It is not surprising that, during this great share-out, politicians of both parties acted as if the good times would roll forever. It certainly seemed as if they would: According to an analysis by the National Bureau of Economic Research, in the 36 years between the end of the Panic of 1893 and the start of the Great Depression, real per-capita gross domestic product more than doubled. The depression ended this growth streak, of course, but in the 36 years between 1945 and 1981, real per-capita GDP doubled again. For a long time, it seemed to be on pace to double yet again over the next several decades.


But then the recession of 2000-2001 intervened. While comparatively mild by historical standards, the downturn marked the end of a long era of robust economic growth. Economic expansion in the middle of the last decade was quite weak compared to the post-recessionary expansions of the mid-1980s and mid-1990s. This anemic period was followed by the recession of 2007-2009, which was the deepest in generations. And from the perspective of most people, the current recovery is essentially negligible: The average American's job prospects remain uncertain, his wages flat, his home value depressed, and his costs for necessities like food, gasoline, health care, and education far too high.

The weak economy has also done enormous damage to the federal Treasury, threatening the fiscal status quo that has more or less obtained since the end of World War II. Put simply, without economic growth coming in at its historically robust levels, federal coffers are not filling up fast enough to meet all of the obligations that politicians took on when it seemed like growth would last forever.

To appreciate the magnitude of the problem, consider the following thought experiment. Suppose that a worker makes one dollar per year, and that over the next 36 years his real earnings will increase at a constant rate, so that by the end of the period he will be making $2 per year. If the government taxes the real value of his income over the course of 36 years at a 20% rate, Uncle Sam will collect $10.60. But if this worker's real income rises to only $1.75 per year, the feds will collect just $9.71, or roughly 10% less than they would have collected had this worker's income risen to $2 per year. Expand and multiply this effect across a vast population of earners, and one can see how profoundly the pace of economic growth influences the amount of revenue collected by the federal government.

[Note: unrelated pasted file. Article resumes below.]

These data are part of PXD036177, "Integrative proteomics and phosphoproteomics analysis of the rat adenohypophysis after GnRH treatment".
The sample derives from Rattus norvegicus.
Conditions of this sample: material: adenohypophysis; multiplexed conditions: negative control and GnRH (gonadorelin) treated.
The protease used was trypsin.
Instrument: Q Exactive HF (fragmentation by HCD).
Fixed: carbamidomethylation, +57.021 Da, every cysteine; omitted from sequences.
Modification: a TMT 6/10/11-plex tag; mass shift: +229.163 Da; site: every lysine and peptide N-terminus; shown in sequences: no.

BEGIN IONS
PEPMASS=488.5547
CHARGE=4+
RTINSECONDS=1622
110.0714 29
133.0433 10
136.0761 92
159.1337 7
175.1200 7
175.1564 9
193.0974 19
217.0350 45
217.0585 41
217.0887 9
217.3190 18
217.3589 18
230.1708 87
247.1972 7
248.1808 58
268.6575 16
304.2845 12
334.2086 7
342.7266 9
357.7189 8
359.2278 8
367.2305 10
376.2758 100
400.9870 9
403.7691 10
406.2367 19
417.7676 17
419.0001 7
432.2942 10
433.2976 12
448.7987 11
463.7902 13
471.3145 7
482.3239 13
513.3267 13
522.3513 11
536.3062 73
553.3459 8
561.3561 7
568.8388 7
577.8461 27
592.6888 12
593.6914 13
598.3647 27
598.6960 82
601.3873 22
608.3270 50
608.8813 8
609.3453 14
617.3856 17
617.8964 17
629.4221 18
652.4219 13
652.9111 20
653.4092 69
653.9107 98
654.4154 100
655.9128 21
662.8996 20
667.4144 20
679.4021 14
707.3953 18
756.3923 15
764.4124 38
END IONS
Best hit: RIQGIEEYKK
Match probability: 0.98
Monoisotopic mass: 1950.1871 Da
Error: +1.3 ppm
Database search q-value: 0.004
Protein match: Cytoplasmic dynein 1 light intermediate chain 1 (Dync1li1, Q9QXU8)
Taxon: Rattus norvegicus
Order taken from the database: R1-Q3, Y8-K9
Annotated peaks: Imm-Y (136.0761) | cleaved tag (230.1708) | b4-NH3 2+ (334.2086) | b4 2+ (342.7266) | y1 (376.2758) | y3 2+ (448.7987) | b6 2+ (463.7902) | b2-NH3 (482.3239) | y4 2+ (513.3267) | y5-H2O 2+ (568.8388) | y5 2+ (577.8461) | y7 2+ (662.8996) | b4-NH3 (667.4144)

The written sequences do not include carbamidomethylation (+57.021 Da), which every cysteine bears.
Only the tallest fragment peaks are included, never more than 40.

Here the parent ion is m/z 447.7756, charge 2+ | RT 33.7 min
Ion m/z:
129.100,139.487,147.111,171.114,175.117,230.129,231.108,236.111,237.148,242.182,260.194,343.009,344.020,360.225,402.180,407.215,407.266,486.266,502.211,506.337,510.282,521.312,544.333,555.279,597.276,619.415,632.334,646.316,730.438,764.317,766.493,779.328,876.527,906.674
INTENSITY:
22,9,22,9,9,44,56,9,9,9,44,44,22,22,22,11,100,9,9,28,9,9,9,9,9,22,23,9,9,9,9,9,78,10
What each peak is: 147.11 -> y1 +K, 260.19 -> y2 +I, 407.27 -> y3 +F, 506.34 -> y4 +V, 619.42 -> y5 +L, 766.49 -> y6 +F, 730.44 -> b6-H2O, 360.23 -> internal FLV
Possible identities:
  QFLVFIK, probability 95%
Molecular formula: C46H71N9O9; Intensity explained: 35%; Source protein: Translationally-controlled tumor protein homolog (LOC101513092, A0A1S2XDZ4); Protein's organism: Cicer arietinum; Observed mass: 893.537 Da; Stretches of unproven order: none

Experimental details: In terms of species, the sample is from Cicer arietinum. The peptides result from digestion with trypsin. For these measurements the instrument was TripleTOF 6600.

If our government had behaved sensibly and prepared a rainy-day fund for such a long-term slowdown, this kind of hit to federal resources would not be catastrophic. Unfortunately, our government does not behave sensibly. Members of Congress predictably maximize benefits and minimize costs in the short term, leaving the hard choices to the next generation of legislators.

To make matters worse, Uncle Sam must fund various income stabilizers — like unemployment-insurance benefits and food stamps — to ensure that most of the public enjoys a roughly constant standard of living when the economy slows. The result of this practice is that, precisely when Washington is collecting less money from taxpayers, it needs to spend considerably more.

Just how bad is the country's current financial situation? The budget deficit for fiscal year 2011 was a staggering $1.3 trillion, or an unsustainable 8.7% of GDP. (As a point of comparison, last year, America's deficit was just a touch smaller than the entire Russian economy.) In its January 2012 Fiscal and Economic Outlook, the Congressional Budget Office assumes that the deficit will decline over the next four years, but to arrive at this assumption, it projects that the real economy will grow at an average rate of 4.1% per year between 2014 and 2017 — higher than any annual level of growth we have seen in a decade. Taking this rosy growth estimate, and assuming that the Bush tax cuts are allowed to expire entirely (a big "if," since even President Obama and congressional Democrats want only the relatively small portion of those cuts affecting the rich to expire), CBO expects the next four years to bring a 65% increase in the amount of income-tax revenue collected. According to CBO, this presumed flood of new revenue, combined with the other fiscal benefits of economic growth, will result in a deficit of just 0.9% of GDP by 2018.